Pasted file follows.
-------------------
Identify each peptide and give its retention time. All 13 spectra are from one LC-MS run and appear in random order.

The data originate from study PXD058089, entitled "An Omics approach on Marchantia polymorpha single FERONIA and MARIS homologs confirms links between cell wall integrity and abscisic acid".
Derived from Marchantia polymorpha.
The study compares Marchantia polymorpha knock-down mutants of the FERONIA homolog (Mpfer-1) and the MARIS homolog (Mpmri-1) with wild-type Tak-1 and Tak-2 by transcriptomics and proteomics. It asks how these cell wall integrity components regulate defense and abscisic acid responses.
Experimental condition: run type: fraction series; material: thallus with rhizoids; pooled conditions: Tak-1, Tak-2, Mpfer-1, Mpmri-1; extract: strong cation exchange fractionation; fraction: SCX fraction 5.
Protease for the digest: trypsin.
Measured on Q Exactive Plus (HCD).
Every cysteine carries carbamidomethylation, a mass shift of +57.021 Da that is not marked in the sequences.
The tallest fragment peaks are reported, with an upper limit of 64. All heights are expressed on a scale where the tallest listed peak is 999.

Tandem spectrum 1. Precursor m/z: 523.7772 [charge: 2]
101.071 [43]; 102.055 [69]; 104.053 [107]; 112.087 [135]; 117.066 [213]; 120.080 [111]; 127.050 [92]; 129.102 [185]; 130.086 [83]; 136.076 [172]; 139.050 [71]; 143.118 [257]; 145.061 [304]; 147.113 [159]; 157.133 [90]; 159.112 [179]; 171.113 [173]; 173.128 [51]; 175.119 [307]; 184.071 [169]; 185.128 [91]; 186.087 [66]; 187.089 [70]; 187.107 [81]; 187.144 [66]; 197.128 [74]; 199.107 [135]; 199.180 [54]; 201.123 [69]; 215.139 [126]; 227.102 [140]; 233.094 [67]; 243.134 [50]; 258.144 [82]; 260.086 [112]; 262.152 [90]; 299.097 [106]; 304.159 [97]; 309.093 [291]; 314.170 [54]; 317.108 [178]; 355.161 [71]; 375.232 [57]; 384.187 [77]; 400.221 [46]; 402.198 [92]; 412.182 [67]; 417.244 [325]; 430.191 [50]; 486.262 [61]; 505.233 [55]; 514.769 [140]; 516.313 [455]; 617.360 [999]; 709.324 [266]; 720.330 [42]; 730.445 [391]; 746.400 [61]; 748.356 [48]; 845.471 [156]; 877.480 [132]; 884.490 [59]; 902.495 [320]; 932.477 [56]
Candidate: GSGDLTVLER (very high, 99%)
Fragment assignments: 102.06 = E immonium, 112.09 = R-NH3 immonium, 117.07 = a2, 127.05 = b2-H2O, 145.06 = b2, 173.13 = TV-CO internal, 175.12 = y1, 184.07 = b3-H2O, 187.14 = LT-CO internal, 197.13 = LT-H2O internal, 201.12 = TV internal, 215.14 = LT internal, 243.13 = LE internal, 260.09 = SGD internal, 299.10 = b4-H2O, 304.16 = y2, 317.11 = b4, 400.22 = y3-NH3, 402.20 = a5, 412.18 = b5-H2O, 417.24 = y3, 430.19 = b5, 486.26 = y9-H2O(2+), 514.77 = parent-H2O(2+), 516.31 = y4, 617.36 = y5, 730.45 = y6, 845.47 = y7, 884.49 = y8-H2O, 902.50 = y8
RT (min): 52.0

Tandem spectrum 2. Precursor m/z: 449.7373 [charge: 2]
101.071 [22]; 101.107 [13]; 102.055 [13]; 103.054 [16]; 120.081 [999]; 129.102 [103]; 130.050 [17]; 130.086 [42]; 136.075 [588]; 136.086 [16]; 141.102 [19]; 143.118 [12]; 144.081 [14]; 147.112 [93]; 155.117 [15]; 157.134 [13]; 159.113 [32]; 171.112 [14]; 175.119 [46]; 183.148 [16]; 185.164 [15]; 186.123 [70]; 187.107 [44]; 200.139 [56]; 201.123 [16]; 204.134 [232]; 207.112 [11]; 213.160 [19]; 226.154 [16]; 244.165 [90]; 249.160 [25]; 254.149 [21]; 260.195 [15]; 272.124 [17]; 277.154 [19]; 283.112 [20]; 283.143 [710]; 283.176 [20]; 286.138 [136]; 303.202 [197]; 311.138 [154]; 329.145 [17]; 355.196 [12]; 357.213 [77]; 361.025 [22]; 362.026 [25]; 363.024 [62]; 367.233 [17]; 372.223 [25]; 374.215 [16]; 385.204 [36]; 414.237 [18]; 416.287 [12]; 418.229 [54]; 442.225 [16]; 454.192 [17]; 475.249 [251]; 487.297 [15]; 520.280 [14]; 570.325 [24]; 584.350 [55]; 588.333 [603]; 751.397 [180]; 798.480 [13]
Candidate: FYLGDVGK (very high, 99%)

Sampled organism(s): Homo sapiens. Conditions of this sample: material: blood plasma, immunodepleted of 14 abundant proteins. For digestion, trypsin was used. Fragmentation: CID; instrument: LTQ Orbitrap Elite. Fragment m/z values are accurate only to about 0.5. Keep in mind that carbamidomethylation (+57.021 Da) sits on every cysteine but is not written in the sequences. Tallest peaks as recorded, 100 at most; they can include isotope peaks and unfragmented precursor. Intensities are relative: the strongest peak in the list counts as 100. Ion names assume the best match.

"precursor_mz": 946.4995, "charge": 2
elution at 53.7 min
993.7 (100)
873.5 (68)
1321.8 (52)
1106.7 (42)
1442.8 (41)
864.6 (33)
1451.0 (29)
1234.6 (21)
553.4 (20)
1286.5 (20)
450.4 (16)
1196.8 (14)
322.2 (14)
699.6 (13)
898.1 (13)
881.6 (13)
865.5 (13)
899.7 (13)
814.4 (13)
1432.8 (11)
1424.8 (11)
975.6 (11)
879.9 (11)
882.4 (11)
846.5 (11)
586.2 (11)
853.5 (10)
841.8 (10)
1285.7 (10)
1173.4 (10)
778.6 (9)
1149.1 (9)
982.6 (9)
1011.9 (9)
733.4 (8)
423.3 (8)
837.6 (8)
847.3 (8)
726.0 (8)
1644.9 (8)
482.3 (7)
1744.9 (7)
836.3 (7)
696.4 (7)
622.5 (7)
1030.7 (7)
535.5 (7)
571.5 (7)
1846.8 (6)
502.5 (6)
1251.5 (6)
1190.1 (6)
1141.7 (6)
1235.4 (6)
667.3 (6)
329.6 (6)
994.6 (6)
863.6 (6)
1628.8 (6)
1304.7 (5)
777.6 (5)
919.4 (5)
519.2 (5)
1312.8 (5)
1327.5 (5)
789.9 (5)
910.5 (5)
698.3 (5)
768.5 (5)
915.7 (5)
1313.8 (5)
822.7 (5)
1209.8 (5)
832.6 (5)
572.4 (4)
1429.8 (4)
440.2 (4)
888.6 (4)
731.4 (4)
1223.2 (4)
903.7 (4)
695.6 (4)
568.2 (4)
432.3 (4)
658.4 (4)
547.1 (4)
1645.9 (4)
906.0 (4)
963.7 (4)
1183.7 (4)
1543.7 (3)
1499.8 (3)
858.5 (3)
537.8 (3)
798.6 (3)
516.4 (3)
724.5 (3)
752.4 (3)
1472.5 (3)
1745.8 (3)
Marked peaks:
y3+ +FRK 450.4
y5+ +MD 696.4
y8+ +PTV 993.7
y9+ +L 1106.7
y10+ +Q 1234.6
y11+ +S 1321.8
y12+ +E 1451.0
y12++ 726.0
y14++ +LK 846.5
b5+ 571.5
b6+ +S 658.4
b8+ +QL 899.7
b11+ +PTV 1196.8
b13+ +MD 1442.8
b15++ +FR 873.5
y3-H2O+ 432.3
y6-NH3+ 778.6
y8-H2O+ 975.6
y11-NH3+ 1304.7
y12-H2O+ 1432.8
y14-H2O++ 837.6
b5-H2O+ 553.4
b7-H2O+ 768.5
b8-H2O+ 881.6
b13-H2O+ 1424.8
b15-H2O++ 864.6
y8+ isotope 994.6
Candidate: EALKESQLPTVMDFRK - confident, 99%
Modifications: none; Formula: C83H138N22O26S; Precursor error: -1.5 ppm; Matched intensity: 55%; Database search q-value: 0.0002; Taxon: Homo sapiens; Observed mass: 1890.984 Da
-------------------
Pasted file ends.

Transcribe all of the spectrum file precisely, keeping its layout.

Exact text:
Identify each peptide and give its retention time. All 13 spectra are from one LC-MS run and appear in random order.

The data originate from study PXD058089, entitled "An Omics approach on Marchantia polymorpha single FERONIA and MARIS homologs confirms links between cell wall integrity and abscisic acid".
Derived from Marchantia polymorpha.
The study compares Marchantia polymorpha knock-down mutants of the FERONIA homolog (Mpfer-1) and the MARIS homolog (Mpmri-1) with wild-type Tak-1 and Tak-2 by transcriptomics and proteomics. It asks how these cell wall integrity components regulate defense and abscisic acid responses.
Experimental condition: run type: fraction series; material: thallus with rhizoids; pooled conditions: Tak-1, Tak-2, Mpfer-1, Mpmri-1; extract: strong cation exchange fractionation; fraction: SCX fraction 5.
Protease for the digest: trypsin.
Measured on Q Exactive Plus (HCD).
Every cysteine carries carbamidomethylation, a mass shift of +57.021 Da that is not marked in the sequences.
The tallest fragment peaks are reported, with an upper limit of 64. All heights are expressed on a scale where the tallest listed peak is 999.

Tandem spectrum 1. Precursor m/z: 523.7772 [charge: 2]
101.071 [43]; 102.055 [69]; 104.053 [107]; 112.087 [135]; 117.066 [213]; 120.080 [111]; 127.050 [92]; 129.102 [185]; 130.086 [83]; 136.076 [172]; 139.050 [71]; 143.118 [257]; 145.061 [304]; 147.113 [159]; 157.133 [90]; 159.112 [179]; 171.113 [173]; 173.128 [51]; 175.119 [307]; 184.071 [169]; 185.128 [91]; 186.087 [66]; 187.089 [70]; 187.107 [81]; 187.144 [66]; 197.128 [74]; 199.107 [135]; 199.180 [54]; 201.123 [69]; 215.139 [126]; 227.102 [140]; 233.094 [67]; 243.134 [50]; 258.144 [82]; 260.086 [112]; 262.152 [90]; 299.097 [106]; 304.159 [97]; 309.093 [291]; 314.170 [54]; 317.108 [178]; 355.161 [71]; 375.232 [57]; 384.187 [77]; 400.221 [46]; 402.198 [92]; 412.182 [67]; 417.244 [325]; 430.191 [50]; 486.262 [61]; 505.233 [55]; 514.769 [140]; 516.313 [455]; 617.360 [999]; 709.324 [266]; 720.330 [42]; 730.445 [391]; 746.400 [61]; 748.356 [48]; 845.471 [156]; 877.480 [132]; 884.490 [59]; 902.495 [320]; 932.477 [56]
Candidate: GSGDLTVLER (very high, 99%)
Fragment assignments: 102.06 = E immonium, 112.09 = R-NH3 immonium, 117.07 = a2, 127.05 = b2-H2O, 145.06 = b2, 173.13 = TV-CO internal, 175.12 = y1, 184.07 = b3-H2O, 187.14 = LT-CO internal, 197.13 = LT-H2O internal, 201.12 = TV internal, 215.14 = LT internal, 243.13 = LE internal, 260.09 = SGD internal, 299.10 = b4-H2O, 304.16 = y2, 317.11 = b4, 400.22 = y3-NH3, 402.20 = a5, 412.18 = b5-H2O, 417.24 = y3, 430.19 = b5, 486.26 = y9-H2O(2+), 514.77 = parent-H2O(2+), 516.31 = y4, 617.36 = y5, 730.45 = y6, 845.47 = y7, 884.49 = y8-H2O, 902.50 = y8
RT (min): 52.0

Tandem spectrum 2. Precursor m/z: 449.7373 [charge: 2]
101.071 [22]; 101.107 [13]; 102.055 [13]; 103.054 [16]; 120.081 [999]; 129.102 [103]; 130.050 [17]; 130.086 [42]; 136.075 [588]; 136.086 [16]; 141.102 [19]; 143.118 [12]; 144.081 [14]; 147.112 [93]; 155.117 [15]; 157.134 [13]; 159.113 [32]; 171.112 [14]; 175.119 [46]; 183.148 [16]; 185.164 [15]; 186.123 [70]; 187.107 [44]; 200.139 [56]; 201.123 [16]; 204.134 [232]; 207.112 [11]; 213.160 [19]; 226.154 [16]; 244.165 [90]; 249.160 [25]; 254.149 [21]; 260.195 [15]; 272.124 [17]; 277.154 [19]; 283.112 [20]; 283.143 [710]; 283.176 [20]; 286.138 [136]; 303.202 [197]; 311.138 [154]; 329.145 [17]; 355.196 [12]; 357.213 [77]; 361.025 [22]; 362.026 [25]; 363.024 [62]; 367.233 [17]; 372.223 [25]; 374.215 [16]; 385.204 [36]; 414.237 [18]; 416.287 [12]; 418.229 [54]; 442.225 [16]; 454.192 [17]; 475.249 [251]; 487.297 [15]; 520.280 [14]; 570.325 [24]; 584.350 [55]; 588.333 [603]; 751.397 [180]; 798.480 [13]
Candidate: FYLGDVGK (very high, 99%)

Sampled organism(s): Homo sapiens. Conditions of this sample: material: blood plasma, immunodepleted of 14 abundant proteins. For digestion, trypsin was used. Fragmentation: CID; instrument: LTQ Orbitrap Elite. Fragment m/z values are accurate only to about 0.5. Keep in mind that carbamidomethylation (+57.021 Da) sits on every cysteine but is not written in the sequences. Tallest peaks as recorded, 100 at most; they can include isotope peaks and unfragmented precursor. Intensities are relative: the strongest peak in the list counts as 100. Ion names assume the best match.

"precursor_mz": 946.4995, "charge": 2
elution at 53.7 min
993.7 (100)
873.5 (68)
1321.8 (52)
1106.7 (42)
1442.8 (41)
864.6 (33)
1451.0 (29)
1234.6 (21)
553.4 (20)
1286.5 (20)
450.4 (16)
1196.8 (14)
322.2 (14)
699.6 (13)
898.1 (13)
881.6 (13)
865.5 (13)
899.7 (13)
814.4 (13)
1432.8 (11)
1424.8 (11)
975.6 (11)
879.9 (11)
882.4 (11)
846.5 (11)
586.2 (11)
853.5 (10)
841.8 (10)
1285.7 (10)
1173.4 (10)
778.6 (9)
1149.1 (9)
982.6 (9)
1011.9 (9)
733.4 (8)
423.3 (8)
837.6 (8)
847.3 (8)
726.0 (8)
1644.9 (8)
482.3 (7)
1744.9 (7)
836.3 (7)
696.4 (7)
622.5 (7)
1030.7 (7)
535.5 (7)
571.5 (7)
1846.8 (6)
502.5 (6)
1251.5 (6)
1190.1 (6)
1141.7 (6)
1235.4 (6)
667.3 (6)
329.6 (6)
994.6 (6)
863.6 (6)
1628.8 (6)
1304.7 (5)
777.6 (5)
919.4 (5)
519.2 (5)
1312.8 (5)
1327.5 (5)
789.9 (5)
910.5 (5)
698.3 (5)
768.5 (5)
915.7 (5)
1313.8 (5)
822.7 (5)
1209.8 (5)
832.6 (5)
572.4 (4)
1429.8 (4)
440.2 (4)
888.6 (4)
731.4 (4)
1223.2 (4)
903.7 (4)
695.6 (4)
568.2 (4)
432.3 (4)
658.4 (4)
547.1 (4)
1645.9 (4)
906.0 (4)
963.7 (4)
1183.7 (4)
1543.7 (3)
1499.8 (3)
858.5 (3)
537.8 (3)
798.6 (3)
516.4 (3)
724.5 (3)
752.4 (3)
1472.5 (3)
1745.8 (3)
Marked peaks:
y3+ +FRK 450.4
y5+ +MD 696.4
y8+ +PTV 993.7
y9+ +L 1106.7
y10+ +Q 1234.6
y11+ +S 1321.8
y12+ +E 1451.0
y12++ 726.0
y14++ +LK 846.5
b5+ 571.5
b6+ +S 658.4
b8+ +QL 899.7
b11+ +PTV 1196.8
b13+ +MD 1442.8
b15++ +FR 873.5
y3-H2O+ 432.3
y6-NH3+ 778.6
y8-H2O+ 975.6
y11-NH3+ 1304.7
y12-H2O+ 1432.8
y14-H2O++ 837.6
b5-H2O+ 553.4
b7-H2O+ 768.5
b8-H2O+ 881.6
b13-H2O+ 1424.8
b15-H2O++ 864.6
y8+ isotope 994.6
Candidate: EALKESQLPTVMDFRK - confident, 99%
Modifications: none; Formula: C83H138N22O26S; Precursor error: -1.5 ppm; Matched intensity: 55%; Database search q-value: 0.0002; Taxon: Homo sapiens; Observed mass: 1890.984 Da